[Python-Dev] Proposal: defaultdict

Ian Bicking ianb at colorstudy.com
Sat Feb 18 01:32:23 CET 2006

Martin v. Löwis wrote:
> Adam Olsen wrote:
>>Consider these two pieces of code:
>>if key in d:
>>  dosomething(d[key])
>>  dosomethingelse()
>>  dosomething(d[key])
>>except KeyError:
>>  dosomethingelse()
>>Before they were the same (assuming dosomething() won't raise
>>KeyError).  Now they would behave differently.
> I personally think they should continue to do the same thing,
> i.e. "in" should return True if there is a default; in the
> current proposal, it should invoke the default factory.

As I believe Fredrik implied, this would break the symmetry between "x 
in d" and "x in d.keys()" (unless d.keys() enumerates all possible 
keys), and either .get() would become useless, or it would also act in 
inconsistent ways.  I think these broken expectations are much worse 
than what Adam's talking about.

> But that's beside the point: Where is the real example
> where this difference would matter? (I'm not asking for
> a realistic example, I'm asking for a real one)

Well, here's a kind of an example: WSGI specifies that the environment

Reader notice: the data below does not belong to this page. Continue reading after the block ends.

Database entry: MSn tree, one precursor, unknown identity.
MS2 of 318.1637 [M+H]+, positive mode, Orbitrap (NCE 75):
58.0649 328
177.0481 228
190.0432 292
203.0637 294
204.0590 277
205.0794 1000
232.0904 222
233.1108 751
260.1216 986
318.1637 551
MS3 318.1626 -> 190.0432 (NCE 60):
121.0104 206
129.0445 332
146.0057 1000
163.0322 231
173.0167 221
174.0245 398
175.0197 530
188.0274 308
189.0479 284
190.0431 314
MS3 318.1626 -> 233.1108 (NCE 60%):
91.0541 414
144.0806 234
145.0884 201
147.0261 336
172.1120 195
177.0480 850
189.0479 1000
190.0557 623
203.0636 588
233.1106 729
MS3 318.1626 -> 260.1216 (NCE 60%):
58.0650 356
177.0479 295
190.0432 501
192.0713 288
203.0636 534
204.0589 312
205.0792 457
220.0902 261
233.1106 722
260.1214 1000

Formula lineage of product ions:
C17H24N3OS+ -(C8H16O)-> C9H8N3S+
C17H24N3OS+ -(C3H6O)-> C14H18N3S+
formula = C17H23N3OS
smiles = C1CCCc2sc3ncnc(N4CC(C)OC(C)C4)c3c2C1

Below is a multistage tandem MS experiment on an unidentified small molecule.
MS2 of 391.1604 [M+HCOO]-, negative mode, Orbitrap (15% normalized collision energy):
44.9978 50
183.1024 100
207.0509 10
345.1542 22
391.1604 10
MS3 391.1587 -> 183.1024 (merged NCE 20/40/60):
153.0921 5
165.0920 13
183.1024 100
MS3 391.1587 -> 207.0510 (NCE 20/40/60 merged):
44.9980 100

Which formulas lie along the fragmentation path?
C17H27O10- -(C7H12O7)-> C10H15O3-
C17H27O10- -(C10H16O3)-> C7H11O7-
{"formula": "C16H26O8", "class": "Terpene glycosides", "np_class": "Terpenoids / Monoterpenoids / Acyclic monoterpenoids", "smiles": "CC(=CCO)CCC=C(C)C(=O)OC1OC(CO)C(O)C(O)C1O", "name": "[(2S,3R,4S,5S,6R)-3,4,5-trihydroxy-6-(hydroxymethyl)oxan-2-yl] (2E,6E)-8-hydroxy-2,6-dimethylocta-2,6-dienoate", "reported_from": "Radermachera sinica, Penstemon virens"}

must be a dictionary, and nothing but a dictionary.  I think it would 
have to be updated to say that it must be a dictionary with 
default_factory not set, as default_factory would break the 
predictability that was the reason WSGI specified exactly a dictionary 
(and not a dictionary-like object or subclass).  So there's something 
that becomes brokenish.

I think this is the primary kind of breakage -- dictionaries with 
default_factory set are not acceptable objects when a "plain" dictionary 
is expected.  Of course, it can always be claimed that it's the fault of 
the person who passes in such a dictionary (they could have passed in 
None and it would probably also be broken).  But now all of the sudden I 
have to say "x(a) takes a dictionary argument.  Oh, and don't you dare 
use the default_factory feature!" where before I could just say 
"dictionary".  And KeyError just... disappears.  KeyError is one of 
those errors that you *expect* to happen (maybe the "Error" part is a 
misnomer); having it disappear is a major change.

Also, I believe there's two ways to handle thread safety, both of which 
are broken:

1) d[key] gets the GIL, and thus while default_factory is being called 
the GIL is locked

2) d[key] doesn't get the GIL and so d[key].append(1) may not actually 
lead to 1 being in d[key] if another thread is appending something to 
the same key at the same time, and the key is not yet present in d.

Admittedly I don't understand the ins and outs of the GIL, so the first 
case might not actually need to acquire the GIL.

Ian Bicking  /  ianb at colorstudy.com  /  http://blog.ianbicking.org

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